On the streets of Cardiff, a similar grievance is echoed: Some people complained to that they were not asked about whether they wanted William as their new prince. The event has opened a dormant wound in the country, one previously thought to be extinct. The legitimacy of the Wales title has not been questioned with such ferocity for millennia.

An afternoon spent in the Welsh capital — the same day that Kate and William were doing the rounds in Anglesey and Swansea — found a mixed bag of opinions about the new Prince of Wales and the Royal Family.

JUST IN: Danish Prince Nikolai left ‘confused’ after Queen strips titles

Some, like Andrew Morgan, 59, who has worked all his life for his family’s butchers in the city’s historic market, had no qualms with William being handed the title. But, he said: “We should’ve been asked. They make decisions without even contemplating what people in Wales think. Whether you’re a royalist or republican it makes no difference. We should have had a say.”

Several others shared similar feelings, like Sarah Powney, 56, director of the Naked Vegan bakery. She agreed with Andrew, but also questioned what a say in the matter would have even looked like: “What would the outcome of it be? Would we be happy? We’re damned if we do, damned if we don’t.”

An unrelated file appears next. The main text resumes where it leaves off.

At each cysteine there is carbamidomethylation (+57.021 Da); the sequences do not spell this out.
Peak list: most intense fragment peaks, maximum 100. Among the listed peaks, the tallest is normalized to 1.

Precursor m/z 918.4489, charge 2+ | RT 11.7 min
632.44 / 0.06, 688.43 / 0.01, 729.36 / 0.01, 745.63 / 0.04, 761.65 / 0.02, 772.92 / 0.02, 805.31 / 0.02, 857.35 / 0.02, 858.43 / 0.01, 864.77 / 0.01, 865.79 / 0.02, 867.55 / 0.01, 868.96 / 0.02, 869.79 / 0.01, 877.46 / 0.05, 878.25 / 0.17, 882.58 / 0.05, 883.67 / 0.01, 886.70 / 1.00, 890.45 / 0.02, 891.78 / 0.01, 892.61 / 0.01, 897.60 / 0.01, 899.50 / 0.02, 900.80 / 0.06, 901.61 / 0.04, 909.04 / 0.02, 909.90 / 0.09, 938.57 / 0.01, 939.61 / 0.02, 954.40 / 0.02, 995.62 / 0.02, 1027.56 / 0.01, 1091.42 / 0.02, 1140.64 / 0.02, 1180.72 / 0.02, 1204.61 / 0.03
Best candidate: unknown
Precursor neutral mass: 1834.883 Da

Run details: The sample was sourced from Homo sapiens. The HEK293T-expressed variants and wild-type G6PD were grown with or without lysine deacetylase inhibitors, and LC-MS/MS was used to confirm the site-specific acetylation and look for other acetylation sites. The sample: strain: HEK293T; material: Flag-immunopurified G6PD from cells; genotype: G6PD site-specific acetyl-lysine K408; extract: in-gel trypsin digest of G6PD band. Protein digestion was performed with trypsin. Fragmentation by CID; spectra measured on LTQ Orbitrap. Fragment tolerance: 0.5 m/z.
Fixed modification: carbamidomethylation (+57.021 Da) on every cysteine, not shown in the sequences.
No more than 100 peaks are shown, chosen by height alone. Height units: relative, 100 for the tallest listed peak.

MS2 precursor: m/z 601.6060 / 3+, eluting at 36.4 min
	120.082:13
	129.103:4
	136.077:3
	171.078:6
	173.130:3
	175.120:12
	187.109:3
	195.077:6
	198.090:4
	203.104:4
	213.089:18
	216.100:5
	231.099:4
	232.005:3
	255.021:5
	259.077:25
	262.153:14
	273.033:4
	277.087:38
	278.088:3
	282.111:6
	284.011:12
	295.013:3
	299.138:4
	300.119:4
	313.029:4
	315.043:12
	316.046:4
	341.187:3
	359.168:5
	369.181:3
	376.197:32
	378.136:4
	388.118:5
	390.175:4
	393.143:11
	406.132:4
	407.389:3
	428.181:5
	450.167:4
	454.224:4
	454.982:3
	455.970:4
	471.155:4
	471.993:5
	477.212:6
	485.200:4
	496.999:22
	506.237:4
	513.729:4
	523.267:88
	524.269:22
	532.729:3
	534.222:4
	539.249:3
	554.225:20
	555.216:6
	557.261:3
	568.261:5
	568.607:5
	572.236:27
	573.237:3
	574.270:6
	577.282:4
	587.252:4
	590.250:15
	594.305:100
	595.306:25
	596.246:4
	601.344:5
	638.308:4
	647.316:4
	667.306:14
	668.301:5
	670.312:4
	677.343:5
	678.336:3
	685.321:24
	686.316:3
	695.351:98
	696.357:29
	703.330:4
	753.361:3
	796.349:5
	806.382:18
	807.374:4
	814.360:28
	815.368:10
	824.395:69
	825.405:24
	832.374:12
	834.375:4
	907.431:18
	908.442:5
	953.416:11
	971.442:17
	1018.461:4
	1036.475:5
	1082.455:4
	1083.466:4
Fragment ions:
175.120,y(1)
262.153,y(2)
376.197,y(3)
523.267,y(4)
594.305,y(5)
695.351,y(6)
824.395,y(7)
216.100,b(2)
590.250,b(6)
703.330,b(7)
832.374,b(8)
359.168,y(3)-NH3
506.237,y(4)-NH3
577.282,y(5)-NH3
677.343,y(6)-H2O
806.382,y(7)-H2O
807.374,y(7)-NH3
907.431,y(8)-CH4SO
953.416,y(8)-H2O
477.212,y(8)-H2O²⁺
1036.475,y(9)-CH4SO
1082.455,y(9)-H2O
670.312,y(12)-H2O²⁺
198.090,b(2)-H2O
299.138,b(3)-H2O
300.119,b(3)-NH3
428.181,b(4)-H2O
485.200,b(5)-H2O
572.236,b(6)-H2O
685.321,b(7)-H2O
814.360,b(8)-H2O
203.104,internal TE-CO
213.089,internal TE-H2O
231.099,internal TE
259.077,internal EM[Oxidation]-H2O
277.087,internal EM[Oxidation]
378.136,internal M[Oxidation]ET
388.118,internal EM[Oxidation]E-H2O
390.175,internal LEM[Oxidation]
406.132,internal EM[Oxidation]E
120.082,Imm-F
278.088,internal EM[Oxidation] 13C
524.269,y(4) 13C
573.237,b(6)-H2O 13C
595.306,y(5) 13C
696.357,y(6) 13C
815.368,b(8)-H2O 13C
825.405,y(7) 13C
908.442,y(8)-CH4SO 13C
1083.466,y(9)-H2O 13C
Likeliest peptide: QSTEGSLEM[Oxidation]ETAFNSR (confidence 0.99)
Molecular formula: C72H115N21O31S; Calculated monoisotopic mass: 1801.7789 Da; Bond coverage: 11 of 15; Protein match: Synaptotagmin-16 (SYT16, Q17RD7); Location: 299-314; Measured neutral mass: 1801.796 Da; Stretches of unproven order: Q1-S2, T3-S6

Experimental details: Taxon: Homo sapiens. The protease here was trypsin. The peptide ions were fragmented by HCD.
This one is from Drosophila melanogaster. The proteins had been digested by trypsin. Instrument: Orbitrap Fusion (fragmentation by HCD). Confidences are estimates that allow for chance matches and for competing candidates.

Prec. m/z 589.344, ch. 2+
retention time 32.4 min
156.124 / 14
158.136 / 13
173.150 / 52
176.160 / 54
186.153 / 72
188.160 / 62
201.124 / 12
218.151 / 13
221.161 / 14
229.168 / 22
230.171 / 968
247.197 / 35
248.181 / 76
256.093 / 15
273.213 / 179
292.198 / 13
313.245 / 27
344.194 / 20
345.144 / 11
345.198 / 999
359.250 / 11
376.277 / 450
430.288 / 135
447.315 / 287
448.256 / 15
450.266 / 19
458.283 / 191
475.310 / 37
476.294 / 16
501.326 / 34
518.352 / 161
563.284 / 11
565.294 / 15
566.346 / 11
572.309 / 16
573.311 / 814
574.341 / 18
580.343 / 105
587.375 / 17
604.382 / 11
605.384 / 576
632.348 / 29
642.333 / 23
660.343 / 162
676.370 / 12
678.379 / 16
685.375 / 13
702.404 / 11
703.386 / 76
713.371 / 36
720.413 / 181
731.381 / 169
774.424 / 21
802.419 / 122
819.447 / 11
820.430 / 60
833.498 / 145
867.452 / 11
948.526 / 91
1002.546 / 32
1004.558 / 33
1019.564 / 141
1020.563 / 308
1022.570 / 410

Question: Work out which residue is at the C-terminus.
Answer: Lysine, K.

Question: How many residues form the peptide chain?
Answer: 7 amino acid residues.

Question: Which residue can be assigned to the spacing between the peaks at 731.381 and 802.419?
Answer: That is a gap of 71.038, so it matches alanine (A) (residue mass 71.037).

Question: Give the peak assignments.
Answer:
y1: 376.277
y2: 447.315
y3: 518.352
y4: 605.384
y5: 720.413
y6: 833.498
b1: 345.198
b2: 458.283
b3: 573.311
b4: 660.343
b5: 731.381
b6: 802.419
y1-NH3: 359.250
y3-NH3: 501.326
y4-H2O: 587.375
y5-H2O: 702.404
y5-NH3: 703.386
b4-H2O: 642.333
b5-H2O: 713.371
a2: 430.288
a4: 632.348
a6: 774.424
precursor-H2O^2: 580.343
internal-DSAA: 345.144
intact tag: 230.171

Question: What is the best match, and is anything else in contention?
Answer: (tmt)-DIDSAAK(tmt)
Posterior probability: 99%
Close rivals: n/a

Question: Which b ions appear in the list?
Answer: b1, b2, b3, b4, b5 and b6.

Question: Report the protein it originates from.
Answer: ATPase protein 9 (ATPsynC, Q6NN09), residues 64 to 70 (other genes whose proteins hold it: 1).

But others, like Elizabeth, 60, a lifelong Plaid Cymru voter, said she was happy with William’s new role, and that the royals had been a force for good for Wales: “There’s been huge change and an influx of prosperity with the Wales title and the name of the person who holds it.

“I didn’t want a say in the matter. I’m quite happy with it. I’m Plaid, I speak Welsh, but I still think he should’ve been made Prince of Wales.”

They are all sentiments that will likely be explored by Theo Davies-Lewis, a Welsh columnist, in his November lecture, ‘William: The Last Prince of Wales’.

While Davies-Lewis said he understood why many people thought the speed at which the title was passed over was “insensitive”, he did not see a way around it: “It would leave the Royal Family extremely vulnerable to having politicians or public figures criticising their place in modern Wales, and stirring the republican cause, over a prolonged period.”


Meghan Markle clashed with Queen’s dresser over jewels protocol [REPORT] 
Meghan and Harry warned ‘giant storm about to break’ with royals [INSIGHT]  
Camilla’s relationship with royal children—’Not a step-grandmother’ 

A Forgotten Royal Family

Before the 12th century, the Prince of Wales title was held by members of the various Welsh royal dynasties.

Its first holder was Gruffud ap Cynan, also known as the King of Wales. As the title was passed down, England was at the same time suspended in a period of flux.